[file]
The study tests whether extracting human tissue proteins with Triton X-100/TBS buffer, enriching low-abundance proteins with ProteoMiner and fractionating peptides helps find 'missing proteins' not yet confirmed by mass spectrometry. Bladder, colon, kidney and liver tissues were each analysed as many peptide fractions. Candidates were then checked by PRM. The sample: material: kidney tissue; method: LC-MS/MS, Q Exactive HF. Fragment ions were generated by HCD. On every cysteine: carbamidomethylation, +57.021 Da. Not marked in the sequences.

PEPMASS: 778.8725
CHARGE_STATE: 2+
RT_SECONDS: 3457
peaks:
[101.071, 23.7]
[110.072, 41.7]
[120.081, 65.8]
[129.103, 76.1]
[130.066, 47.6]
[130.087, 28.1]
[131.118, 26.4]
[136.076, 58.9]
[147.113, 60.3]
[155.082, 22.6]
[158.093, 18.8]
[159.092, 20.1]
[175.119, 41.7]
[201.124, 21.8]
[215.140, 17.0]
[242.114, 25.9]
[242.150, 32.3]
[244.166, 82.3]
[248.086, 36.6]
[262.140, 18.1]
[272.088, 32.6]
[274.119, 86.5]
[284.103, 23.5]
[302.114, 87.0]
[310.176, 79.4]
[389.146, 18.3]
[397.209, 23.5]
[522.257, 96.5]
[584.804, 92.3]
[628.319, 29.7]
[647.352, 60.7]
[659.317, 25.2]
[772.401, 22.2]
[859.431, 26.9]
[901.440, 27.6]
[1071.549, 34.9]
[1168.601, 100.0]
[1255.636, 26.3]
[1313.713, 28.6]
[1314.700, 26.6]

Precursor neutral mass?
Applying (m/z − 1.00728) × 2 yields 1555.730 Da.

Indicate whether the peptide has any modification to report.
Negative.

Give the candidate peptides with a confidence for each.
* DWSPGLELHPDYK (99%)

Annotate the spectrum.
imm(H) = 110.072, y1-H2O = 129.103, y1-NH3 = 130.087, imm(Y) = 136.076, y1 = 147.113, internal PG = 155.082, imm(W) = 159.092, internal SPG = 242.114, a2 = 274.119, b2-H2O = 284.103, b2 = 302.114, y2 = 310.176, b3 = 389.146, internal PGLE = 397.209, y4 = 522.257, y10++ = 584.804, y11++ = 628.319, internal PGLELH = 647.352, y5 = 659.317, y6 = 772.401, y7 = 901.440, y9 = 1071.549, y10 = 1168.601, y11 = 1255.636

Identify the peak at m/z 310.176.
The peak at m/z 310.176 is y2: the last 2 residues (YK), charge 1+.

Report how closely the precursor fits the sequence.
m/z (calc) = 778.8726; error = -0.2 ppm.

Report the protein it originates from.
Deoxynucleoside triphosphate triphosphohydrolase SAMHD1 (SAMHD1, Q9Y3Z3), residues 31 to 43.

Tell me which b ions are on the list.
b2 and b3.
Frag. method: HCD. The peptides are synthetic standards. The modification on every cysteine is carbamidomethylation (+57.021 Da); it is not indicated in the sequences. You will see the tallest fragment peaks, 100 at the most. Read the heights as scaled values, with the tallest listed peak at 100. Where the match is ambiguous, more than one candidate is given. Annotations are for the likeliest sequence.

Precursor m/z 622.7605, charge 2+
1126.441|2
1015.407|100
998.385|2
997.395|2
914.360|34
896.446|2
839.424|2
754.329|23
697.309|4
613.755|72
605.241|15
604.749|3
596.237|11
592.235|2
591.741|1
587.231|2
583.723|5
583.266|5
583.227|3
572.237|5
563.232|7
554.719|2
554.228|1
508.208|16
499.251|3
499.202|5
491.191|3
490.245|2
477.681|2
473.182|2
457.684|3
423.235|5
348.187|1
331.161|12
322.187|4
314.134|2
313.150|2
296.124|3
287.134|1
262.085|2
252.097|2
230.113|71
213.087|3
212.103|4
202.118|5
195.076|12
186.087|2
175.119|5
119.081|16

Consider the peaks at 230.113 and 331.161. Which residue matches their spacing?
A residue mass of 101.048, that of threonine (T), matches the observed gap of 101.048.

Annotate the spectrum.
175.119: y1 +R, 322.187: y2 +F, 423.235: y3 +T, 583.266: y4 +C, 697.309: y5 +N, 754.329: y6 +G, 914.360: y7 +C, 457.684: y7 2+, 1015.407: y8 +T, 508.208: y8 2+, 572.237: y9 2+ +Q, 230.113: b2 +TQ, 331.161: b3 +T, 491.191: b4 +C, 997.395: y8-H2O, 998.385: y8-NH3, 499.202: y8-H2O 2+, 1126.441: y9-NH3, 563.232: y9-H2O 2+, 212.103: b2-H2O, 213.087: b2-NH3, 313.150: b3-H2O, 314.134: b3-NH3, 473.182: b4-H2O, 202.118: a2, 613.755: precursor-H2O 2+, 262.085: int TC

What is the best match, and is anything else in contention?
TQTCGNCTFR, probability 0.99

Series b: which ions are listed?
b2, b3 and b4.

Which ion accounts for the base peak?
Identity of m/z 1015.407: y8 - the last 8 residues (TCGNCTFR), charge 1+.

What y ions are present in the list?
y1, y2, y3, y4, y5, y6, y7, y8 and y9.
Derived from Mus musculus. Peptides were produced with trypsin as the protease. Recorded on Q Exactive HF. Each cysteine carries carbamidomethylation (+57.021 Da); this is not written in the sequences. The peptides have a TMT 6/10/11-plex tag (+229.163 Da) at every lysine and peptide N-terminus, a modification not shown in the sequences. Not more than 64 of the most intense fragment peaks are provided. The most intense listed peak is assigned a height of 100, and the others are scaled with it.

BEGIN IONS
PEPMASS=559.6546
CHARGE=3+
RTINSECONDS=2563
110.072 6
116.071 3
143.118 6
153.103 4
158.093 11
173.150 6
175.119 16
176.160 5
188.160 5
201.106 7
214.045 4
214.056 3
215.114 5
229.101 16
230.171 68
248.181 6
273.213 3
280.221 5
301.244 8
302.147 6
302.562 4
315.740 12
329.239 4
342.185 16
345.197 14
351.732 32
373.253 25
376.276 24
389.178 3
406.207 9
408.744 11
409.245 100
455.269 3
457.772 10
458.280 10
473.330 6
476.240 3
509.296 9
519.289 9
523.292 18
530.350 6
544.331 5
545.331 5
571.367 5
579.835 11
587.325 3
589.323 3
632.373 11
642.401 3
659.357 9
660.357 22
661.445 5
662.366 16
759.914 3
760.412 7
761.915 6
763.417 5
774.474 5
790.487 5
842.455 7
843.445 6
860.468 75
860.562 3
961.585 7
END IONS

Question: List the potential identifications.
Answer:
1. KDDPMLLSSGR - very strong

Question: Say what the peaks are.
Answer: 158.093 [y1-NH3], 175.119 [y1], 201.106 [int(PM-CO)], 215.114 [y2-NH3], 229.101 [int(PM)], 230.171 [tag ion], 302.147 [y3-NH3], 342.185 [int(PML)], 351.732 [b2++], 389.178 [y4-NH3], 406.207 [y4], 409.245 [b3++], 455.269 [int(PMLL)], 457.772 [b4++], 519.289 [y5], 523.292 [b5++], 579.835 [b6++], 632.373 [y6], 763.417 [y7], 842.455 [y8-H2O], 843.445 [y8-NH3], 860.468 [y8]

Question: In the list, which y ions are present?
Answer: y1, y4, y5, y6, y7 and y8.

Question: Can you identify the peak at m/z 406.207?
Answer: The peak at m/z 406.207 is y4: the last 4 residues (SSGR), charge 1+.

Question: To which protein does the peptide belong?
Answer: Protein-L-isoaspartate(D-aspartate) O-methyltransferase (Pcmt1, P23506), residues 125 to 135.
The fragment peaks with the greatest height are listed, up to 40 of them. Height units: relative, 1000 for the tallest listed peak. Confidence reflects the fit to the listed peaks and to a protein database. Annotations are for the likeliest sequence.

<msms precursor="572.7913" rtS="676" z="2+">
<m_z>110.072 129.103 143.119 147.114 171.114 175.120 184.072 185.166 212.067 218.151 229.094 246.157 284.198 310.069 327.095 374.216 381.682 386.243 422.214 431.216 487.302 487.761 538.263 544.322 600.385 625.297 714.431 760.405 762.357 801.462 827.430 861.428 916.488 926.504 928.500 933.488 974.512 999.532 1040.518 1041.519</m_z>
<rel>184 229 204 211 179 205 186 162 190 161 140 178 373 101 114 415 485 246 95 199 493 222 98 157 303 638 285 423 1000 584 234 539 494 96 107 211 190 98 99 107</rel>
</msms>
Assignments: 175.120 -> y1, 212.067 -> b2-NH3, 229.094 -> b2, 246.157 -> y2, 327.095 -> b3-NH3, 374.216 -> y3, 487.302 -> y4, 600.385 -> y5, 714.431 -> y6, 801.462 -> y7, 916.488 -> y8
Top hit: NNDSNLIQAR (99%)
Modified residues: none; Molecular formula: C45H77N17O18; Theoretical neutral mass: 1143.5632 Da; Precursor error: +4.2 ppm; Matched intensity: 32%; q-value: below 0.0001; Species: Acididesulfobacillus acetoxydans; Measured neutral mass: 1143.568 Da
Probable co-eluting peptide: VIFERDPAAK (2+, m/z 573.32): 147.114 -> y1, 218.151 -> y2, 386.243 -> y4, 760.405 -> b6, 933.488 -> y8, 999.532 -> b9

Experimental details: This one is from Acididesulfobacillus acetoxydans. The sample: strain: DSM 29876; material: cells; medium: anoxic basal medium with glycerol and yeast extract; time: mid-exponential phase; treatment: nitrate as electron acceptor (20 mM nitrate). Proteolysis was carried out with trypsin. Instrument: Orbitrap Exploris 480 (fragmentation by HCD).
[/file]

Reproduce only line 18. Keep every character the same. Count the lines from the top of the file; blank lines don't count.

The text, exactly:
[175.119, 41.7]